Energy Performance Certificate (EPC) Explained

 Energy Performance Certificate (EPC)

  (Domestic dwellings)

What is a Reduced Data Standard Assessment Procedure Energy Performance Certificate (RdSAP V9.91 EPC)?

The RdSAP V9.91 is the new assessment procedure to be introduced from 1st April 2012 to parts of the UK (England and Wales). The changes are part of a DECC.DLCC drive to gear the industry for the Green Deal. The Reduced Data Standard Assessment Procedure is a more comprehensive method of assessing a property's (House's, Maisonette's, Bungalow's, Flat's) energy efficiency and energy rating. The RdSAP V9.91 uses options previously only available as part of a full Standard Assessment Procedure (SAP).  Existing Domestic Energy Assessors (DEA's) will be required to pass an examination in order to remain accedited to produce EPC's based on the new Reduced Data Standard Assessment Procedure. I am qualified to produce the new EPC's having attained Level 3 Award in Domestic Energy Assessment Professional Development 66/4294/1. Awarded by The City & Guilds of London Institute

 What is an Energy Performance Certificate (EPC)?

Energy Performance Certificates (EPC’s) in the UK  have been introduced to help improve the energy efficiency of buildings.  If you are buying or selling a home you now need an Energy Performance  Certificate (EPC) by law.  From October 2008 in the UK EPCs will be required whenever a building is built, sold or rented out.  In the case of rented properties (as opposed to sale properties) the requirement for an EPC will depend upon a number of factors.  It is advisable to visit the appropriate Government web sites regarding an Energy Performance Certificate (EPC) for rental properties. The certificate provides 'A' to 'G' ratings for the building, with 'A' being the most energy efficient and 'G' being the least efficient.  Average rating for properties assessed to date indicates the a “D “ rating  may be normal. Note that the “Energy Efficiency Rating” shows current and potential ratings. An explanation of this is as follows: The current rating is the rating this is calculated at the time of the property survey. This survey being carried out by a suitably qualified accredited  person. The potential energy rating is the estimated rating that will apply after specific recommendations (included as part of the EPC) are implemented.

 How much does an Energy Performance Certificate cost? 

Prices start from £38 depending on size location etc. A quote can be obtained via phone or submit details on the quote section on this web site. Superfast EPC turnaround times at reasonable prices.

So what is involved in the provision of an Energy Performance Certificate? As previously stated the individual property will need to be surveyed by a suitably qualified Energy Performance Certificate (EPC) supplier. This will be a person known as a Domestic Energy Assessor (or DEA) who has been accredited by a government approved system.  The DEA will survey the property (normally including drawing outline plans) and will note the following:

Type of property EG House, Flat, Bungalow etc and the correct post code

Whether it is: detached, semi- detached, terraced etc

Floor dimensions

Wall construction

Roof construction

Floor construction

Type of windows

Type of heating and controls

Type of electricity meter (single dual)

From the 1st April 2012 the new EPC (RdSAP 9.91) requires further information including: waste water heat recovery, floor insulation, flue gas heat recovery, external door count, additional alternative wall count. All to be assessed by a suitably qualified DEA service provider.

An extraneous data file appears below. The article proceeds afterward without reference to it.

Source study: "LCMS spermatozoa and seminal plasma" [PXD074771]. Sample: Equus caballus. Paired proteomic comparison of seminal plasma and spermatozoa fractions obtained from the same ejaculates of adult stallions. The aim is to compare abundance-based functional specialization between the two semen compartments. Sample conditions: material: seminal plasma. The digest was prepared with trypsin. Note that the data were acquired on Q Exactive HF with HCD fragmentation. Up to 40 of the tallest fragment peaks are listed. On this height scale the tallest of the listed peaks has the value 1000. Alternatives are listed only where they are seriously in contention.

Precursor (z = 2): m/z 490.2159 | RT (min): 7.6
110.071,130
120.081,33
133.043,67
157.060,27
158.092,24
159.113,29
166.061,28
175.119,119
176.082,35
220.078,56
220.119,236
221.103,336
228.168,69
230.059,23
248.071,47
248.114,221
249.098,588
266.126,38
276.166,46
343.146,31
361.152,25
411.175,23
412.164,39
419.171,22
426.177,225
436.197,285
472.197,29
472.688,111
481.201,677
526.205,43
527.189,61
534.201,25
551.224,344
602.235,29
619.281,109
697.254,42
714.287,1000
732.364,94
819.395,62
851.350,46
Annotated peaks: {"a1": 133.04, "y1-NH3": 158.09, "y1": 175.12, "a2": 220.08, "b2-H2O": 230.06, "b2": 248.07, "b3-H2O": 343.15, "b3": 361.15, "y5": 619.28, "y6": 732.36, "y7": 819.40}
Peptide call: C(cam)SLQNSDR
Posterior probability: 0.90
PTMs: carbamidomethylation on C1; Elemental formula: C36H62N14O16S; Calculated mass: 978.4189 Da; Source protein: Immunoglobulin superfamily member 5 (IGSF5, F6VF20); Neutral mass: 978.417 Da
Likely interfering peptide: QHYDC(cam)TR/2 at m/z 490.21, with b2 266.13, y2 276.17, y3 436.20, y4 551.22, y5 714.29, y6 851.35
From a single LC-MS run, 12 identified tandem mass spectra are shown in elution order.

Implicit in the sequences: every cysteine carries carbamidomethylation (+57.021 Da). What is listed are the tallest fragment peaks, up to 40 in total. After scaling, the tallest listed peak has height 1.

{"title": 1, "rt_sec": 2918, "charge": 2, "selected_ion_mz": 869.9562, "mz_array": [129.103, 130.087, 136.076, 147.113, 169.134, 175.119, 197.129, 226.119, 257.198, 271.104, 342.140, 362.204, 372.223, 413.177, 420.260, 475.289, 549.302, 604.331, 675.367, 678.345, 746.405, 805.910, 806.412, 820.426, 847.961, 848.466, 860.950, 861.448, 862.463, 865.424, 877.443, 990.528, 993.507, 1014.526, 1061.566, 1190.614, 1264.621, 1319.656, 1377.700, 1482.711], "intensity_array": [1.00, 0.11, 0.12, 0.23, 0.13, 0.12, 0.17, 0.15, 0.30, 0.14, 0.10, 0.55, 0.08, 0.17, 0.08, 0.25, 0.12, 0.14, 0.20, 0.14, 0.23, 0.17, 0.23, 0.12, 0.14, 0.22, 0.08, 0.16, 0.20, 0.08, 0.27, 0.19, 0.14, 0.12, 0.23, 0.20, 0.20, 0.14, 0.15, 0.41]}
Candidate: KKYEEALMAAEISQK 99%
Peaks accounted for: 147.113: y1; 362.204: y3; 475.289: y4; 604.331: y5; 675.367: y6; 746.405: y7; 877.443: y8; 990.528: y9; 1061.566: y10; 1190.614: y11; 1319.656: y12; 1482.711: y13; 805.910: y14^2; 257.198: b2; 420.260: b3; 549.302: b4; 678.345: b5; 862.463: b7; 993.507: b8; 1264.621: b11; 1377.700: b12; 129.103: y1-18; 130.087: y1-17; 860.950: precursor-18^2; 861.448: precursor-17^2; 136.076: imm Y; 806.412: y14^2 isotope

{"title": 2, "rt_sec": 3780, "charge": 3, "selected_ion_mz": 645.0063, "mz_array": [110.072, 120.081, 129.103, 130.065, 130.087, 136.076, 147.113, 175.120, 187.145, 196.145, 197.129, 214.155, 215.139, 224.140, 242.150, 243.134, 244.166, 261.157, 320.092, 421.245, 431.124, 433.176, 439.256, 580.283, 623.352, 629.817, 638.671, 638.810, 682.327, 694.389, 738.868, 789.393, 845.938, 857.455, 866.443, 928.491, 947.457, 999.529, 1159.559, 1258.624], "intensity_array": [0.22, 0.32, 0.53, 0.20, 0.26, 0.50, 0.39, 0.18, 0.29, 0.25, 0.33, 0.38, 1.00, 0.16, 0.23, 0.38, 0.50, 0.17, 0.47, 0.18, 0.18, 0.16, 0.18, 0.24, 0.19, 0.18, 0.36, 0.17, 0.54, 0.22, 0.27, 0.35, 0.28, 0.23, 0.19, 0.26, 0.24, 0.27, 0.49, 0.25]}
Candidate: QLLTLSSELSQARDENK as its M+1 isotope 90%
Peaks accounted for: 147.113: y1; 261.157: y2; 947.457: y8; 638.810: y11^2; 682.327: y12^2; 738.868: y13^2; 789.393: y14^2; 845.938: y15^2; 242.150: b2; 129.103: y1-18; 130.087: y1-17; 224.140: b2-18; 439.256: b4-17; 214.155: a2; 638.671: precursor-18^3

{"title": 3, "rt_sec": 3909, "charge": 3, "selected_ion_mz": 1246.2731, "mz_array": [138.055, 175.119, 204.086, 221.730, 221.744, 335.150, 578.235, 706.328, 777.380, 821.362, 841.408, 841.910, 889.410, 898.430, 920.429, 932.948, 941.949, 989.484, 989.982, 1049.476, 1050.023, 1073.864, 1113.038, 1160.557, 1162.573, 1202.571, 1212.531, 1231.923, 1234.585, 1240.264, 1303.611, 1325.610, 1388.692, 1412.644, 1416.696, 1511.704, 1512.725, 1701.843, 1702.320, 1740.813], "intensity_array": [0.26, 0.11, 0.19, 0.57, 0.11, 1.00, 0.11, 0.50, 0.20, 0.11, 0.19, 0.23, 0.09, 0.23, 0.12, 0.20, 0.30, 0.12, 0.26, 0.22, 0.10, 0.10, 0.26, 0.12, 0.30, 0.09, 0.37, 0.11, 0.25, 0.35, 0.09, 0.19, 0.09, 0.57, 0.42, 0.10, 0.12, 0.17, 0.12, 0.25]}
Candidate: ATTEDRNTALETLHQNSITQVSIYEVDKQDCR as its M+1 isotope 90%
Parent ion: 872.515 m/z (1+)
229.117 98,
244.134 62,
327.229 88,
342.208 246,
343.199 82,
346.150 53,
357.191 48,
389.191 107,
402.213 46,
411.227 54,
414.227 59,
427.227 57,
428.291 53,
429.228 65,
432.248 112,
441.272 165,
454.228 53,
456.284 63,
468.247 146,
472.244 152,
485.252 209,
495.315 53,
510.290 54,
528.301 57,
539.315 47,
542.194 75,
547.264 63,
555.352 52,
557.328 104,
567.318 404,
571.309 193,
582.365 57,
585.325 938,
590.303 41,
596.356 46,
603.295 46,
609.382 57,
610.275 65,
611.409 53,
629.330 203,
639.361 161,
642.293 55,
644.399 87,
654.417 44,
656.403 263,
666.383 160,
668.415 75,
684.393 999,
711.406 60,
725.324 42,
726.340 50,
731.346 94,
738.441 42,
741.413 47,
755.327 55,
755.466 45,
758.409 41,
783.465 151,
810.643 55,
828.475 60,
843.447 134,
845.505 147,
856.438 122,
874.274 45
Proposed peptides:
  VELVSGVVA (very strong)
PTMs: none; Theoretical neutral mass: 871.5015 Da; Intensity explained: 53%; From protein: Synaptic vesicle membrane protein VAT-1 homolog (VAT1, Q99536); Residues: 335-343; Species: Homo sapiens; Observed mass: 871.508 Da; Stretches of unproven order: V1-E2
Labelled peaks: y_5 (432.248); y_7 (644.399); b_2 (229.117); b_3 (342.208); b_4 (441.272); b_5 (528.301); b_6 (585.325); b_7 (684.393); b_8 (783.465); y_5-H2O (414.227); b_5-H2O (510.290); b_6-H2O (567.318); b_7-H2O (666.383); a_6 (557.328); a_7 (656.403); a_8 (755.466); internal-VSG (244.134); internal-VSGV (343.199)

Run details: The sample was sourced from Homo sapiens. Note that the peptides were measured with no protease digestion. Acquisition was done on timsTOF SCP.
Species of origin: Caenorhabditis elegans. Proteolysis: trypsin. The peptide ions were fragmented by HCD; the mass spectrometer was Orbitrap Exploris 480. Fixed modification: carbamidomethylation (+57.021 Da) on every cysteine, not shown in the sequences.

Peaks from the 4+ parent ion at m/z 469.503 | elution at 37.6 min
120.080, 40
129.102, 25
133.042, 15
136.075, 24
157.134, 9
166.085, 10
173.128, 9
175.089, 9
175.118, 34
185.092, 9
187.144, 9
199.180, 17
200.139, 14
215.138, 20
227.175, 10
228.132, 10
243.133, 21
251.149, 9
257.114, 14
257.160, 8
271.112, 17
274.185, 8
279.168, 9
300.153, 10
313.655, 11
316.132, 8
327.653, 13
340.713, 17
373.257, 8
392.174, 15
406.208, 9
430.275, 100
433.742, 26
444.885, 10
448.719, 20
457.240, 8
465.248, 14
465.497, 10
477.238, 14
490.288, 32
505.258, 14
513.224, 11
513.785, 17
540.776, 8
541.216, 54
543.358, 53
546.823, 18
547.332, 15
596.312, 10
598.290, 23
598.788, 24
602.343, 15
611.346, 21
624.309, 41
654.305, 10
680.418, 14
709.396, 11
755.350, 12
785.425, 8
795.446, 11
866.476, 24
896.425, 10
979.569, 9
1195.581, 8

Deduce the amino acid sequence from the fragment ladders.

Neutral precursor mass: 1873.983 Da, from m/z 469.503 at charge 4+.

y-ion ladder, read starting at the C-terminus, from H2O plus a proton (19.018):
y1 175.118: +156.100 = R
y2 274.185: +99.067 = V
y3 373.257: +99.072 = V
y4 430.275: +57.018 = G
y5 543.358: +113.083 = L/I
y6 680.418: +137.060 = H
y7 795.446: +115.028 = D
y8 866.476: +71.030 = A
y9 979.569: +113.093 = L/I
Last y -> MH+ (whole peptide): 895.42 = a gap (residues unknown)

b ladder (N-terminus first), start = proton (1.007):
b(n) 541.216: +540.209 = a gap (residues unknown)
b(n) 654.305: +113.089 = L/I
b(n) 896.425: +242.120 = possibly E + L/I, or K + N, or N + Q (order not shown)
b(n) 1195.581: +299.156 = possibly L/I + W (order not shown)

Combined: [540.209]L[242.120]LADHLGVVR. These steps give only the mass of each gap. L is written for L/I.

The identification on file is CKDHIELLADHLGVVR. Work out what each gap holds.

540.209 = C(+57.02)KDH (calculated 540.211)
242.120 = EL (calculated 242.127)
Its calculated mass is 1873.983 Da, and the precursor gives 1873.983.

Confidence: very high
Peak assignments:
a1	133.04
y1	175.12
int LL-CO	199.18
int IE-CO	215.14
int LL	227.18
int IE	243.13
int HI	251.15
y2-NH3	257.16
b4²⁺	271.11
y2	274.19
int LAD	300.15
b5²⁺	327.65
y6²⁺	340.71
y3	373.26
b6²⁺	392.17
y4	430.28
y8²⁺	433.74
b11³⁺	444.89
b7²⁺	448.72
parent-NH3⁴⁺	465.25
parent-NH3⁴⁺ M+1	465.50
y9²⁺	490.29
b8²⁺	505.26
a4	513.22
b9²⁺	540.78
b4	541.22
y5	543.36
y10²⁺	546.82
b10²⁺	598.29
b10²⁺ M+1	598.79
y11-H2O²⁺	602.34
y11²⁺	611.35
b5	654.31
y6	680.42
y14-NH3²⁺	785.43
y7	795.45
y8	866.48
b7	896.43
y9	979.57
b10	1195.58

There are other factors that may be taken into account during the survey. When the DEA has accumulated the above information then this will be inputted to the appropriate approved software (as dictated by regulations) This software will then calculated the property’s energy rating and recommendations (where appropriate) for changes to the property to improve the energy rating. Such recommendations are given an estimated cost of implement and a cost improvement estimation that will be reflected in the property’s energy costs. It should be noted that the certificate may contain several improvement recommendations.  
For example: There may be recommendations to upgrade the boiler and its controls.  There may be a recommendation to insulate the walls and to add more insulation to the loft. More expensive measures may be the addition of Solar Energy. It should be noted that they are recommendations and not obligations.  How do I obtain an Energy Performance certificate (EPC) and what is its cost? There are many suppliers of Energy Performance Certificates. Where only an Energy Performance Certificate is required (as would be the case with a rented property) then it would be normal to contact an EPC supplier to arrange this. Costs do vary for an Energy Performance Certificate (EPC) but my prices are one of the best of the market.  The supplier will arrange for the Energy Performance Certificte (EPC)  to be delivered upon completion (often via email) however hard copies are normally also available. Note that all information given here is in outline only and may change without notice (due to Government policy and other factors).  It is strongly advised to visit the appropriate Government web site for more comprehensive and up to date information.

 My service as an Energy Performance Certificate (EPC) provider  extends to a 30 mile radius from Egham (Surrey) covering the counties of: Surrey, Middlesex, London, Berkshire, Bucks and Hampshire.  Locations include: Egham, Staines, Ashford, Windsor, Wraysbury, Addlestone, Chertsey, Colnbrook, Thorpe Lea, Laleham Reach, Old Windsor, Lyne, Ottershaw, Shepperton, Sunbury on Thames, New Haw, Byfleet, Weybridge, Hersham, Walton onThames.  

Contact Martin Colborne 07957 959225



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